This shot, with way too much sunlight, provides an overall view of the coal chute and mechanism. The chute would be dropped down into position over the tender and then the gate would be opened to allow coal to drop out of the bin. Photo by Dave Dye on May 28, 1989.




This is the lower portion of the coal chute. In this shot you can see the steel guides on either side of the chute. The bottom of the chute slides upwards as it is pivoted into position. It pivots on the two metal support bars on either side of the chute visible in the photo above. Photo by Dave Dye on May 27, 2001.


This shot provides a view of the coal gate lift mechanism. The operator would pull on the long chain which is attached through gear reduction to an arm used to raise and lower the coal gate. The arm is on the shaft attached to the pulley in the middle of the shot. This arm is then attached to a longer arm which then attaches to the coal gate visible behind the chute in the lower center of the shot. Photo by Dave Dye on May 27, 2001.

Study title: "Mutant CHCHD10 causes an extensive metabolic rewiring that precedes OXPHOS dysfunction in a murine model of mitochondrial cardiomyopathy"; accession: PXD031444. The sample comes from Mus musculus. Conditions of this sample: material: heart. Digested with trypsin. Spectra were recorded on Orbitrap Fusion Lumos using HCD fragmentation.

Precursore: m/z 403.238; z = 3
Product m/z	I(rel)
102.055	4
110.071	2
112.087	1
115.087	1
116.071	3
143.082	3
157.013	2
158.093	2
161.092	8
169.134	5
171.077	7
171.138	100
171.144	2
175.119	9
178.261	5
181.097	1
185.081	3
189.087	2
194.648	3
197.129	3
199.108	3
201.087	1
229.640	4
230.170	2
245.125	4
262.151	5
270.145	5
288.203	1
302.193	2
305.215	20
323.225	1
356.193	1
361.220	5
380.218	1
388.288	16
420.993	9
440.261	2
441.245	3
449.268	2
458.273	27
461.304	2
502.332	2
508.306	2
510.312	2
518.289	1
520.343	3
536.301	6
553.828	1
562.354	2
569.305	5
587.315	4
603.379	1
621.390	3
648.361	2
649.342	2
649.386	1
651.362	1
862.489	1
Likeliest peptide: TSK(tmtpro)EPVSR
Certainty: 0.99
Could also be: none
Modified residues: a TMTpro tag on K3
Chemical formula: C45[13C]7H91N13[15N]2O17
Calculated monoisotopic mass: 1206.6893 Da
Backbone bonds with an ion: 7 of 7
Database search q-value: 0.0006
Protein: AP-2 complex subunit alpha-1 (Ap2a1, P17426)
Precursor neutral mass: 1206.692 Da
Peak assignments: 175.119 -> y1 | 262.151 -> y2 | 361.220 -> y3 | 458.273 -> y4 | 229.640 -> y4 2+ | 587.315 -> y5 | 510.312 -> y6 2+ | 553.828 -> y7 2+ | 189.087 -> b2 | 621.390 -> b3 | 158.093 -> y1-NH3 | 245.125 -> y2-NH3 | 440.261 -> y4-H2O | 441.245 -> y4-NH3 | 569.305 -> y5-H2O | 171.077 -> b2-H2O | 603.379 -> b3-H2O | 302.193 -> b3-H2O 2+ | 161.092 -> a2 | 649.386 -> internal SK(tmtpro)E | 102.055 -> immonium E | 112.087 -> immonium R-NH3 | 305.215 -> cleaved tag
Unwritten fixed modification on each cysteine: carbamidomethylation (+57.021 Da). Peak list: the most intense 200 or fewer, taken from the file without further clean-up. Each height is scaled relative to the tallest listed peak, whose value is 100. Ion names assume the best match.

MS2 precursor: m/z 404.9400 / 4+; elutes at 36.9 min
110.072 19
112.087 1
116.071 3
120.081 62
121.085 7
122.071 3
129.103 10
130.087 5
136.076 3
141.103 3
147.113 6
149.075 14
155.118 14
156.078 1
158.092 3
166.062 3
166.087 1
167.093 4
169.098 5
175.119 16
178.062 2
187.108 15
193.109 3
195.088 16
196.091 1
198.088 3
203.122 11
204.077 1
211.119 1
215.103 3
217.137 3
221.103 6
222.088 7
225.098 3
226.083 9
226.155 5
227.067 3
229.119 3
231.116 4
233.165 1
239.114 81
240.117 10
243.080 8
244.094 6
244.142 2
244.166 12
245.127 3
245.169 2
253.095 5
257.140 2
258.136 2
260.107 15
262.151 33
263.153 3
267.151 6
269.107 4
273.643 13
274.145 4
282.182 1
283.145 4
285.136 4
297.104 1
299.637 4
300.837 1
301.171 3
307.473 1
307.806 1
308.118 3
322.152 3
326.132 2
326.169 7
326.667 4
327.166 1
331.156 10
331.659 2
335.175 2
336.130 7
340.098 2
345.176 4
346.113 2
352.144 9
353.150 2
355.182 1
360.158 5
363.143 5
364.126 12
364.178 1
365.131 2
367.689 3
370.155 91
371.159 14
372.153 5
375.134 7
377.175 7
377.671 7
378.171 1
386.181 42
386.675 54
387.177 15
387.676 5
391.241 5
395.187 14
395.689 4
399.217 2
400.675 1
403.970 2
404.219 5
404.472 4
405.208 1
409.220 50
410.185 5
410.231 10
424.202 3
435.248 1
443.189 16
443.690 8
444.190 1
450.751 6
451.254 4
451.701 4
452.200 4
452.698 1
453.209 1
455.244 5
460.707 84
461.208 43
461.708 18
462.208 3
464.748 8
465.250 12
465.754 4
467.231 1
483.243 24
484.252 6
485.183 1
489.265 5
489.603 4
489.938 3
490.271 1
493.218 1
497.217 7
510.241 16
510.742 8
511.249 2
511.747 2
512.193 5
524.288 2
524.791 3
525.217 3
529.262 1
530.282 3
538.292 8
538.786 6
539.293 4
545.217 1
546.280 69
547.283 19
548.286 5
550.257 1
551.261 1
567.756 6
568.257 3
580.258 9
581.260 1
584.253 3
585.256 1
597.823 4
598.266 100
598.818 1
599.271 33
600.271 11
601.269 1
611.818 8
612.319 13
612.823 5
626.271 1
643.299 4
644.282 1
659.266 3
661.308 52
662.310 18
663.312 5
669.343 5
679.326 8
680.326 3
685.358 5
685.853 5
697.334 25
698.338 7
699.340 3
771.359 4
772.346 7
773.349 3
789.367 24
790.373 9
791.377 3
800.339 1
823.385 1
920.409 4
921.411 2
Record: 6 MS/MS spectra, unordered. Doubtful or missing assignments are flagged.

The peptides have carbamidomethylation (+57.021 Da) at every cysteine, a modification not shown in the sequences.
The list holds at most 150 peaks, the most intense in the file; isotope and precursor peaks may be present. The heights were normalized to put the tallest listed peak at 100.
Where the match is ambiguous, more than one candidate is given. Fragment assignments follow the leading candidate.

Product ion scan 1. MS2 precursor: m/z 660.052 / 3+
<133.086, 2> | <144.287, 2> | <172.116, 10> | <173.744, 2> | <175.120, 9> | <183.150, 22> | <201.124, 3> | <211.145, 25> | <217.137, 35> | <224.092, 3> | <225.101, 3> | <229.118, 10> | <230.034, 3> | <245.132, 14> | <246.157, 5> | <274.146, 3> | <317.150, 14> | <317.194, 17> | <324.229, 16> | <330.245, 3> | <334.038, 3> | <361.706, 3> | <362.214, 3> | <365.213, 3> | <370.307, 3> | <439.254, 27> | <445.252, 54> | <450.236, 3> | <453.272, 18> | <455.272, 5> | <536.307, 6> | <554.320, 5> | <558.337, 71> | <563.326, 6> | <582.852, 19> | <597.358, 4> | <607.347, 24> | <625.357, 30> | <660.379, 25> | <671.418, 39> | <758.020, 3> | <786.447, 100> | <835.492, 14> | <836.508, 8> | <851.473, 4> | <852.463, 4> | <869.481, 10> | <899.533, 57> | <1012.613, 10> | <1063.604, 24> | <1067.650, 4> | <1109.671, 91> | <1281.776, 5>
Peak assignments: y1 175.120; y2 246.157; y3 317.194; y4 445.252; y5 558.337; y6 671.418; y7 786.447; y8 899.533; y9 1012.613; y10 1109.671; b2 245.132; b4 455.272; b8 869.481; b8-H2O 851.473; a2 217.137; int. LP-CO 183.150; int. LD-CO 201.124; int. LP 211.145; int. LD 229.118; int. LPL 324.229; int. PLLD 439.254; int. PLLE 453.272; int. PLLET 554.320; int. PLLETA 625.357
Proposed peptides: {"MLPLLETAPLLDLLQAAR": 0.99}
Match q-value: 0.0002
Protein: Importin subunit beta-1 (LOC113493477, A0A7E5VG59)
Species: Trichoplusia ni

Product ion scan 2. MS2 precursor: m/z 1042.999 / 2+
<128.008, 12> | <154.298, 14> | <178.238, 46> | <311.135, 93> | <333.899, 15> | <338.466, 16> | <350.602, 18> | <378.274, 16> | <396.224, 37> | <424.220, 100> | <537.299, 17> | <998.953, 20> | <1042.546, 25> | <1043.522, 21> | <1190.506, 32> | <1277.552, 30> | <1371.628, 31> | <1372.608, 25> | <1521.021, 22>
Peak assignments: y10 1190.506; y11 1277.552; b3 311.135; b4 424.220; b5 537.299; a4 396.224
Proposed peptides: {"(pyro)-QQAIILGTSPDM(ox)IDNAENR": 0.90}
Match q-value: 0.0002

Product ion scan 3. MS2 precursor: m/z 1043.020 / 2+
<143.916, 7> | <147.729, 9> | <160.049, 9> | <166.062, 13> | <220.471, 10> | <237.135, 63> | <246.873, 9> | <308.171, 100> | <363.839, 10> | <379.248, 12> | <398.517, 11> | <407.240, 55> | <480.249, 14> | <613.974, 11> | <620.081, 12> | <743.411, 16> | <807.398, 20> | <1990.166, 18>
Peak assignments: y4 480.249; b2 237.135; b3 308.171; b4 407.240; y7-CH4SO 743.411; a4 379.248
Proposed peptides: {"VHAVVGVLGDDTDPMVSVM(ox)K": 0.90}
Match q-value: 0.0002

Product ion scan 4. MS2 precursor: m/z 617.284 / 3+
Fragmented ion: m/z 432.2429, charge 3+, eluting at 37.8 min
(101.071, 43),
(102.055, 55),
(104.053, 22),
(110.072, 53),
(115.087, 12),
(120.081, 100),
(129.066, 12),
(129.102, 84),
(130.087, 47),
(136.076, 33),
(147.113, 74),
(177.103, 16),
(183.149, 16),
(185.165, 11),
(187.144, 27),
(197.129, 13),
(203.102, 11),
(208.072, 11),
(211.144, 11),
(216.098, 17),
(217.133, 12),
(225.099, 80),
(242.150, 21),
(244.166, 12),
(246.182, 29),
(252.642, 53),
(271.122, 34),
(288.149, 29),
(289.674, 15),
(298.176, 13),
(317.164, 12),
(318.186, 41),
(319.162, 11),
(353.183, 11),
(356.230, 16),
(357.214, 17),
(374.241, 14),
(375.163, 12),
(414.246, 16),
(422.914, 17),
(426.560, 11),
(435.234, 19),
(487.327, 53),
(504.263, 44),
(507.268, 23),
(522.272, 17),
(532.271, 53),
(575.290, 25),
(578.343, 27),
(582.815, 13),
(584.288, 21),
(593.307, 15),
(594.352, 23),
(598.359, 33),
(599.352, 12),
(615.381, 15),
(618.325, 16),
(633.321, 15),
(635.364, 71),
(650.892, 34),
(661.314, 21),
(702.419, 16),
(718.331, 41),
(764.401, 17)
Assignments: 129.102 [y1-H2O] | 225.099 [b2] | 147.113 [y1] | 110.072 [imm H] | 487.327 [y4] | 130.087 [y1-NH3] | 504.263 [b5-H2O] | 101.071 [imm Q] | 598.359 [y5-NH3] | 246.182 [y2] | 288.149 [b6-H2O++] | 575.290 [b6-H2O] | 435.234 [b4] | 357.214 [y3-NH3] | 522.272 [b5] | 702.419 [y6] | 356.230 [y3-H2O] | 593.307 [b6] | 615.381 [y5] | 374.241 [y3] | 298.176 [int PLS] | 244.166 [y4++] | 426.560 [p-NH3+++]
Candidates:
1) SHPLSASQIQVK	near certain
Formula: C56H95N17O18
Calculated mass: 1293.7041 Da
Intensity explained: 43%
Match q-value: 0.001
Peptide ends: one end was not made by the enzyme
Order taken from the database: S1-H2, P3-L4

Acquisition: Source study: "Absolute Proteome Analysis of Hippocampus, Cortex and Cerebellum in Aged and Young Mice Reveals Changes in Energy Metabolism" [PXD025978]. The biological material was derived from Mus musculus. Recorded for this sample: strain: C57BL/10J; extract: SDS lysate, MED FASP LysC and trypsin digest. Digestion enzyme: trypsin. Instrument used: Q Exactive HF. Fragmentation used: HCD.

A shot from the other side of the chute. Anyone going to model that bird nest just below the awning? Photo by Dave Dye on May 28, 1989.


I wish I could have had this digital camera 10 years ago! This is just a portion of my shot that was focused on goose 5 passing the tower. The chute is tipped a little more in this shot showing more of the metal gate behind it. Photo by Dave Dye on June 11, 2005.


Here is a shot of the chute in use taken by Casey Akin.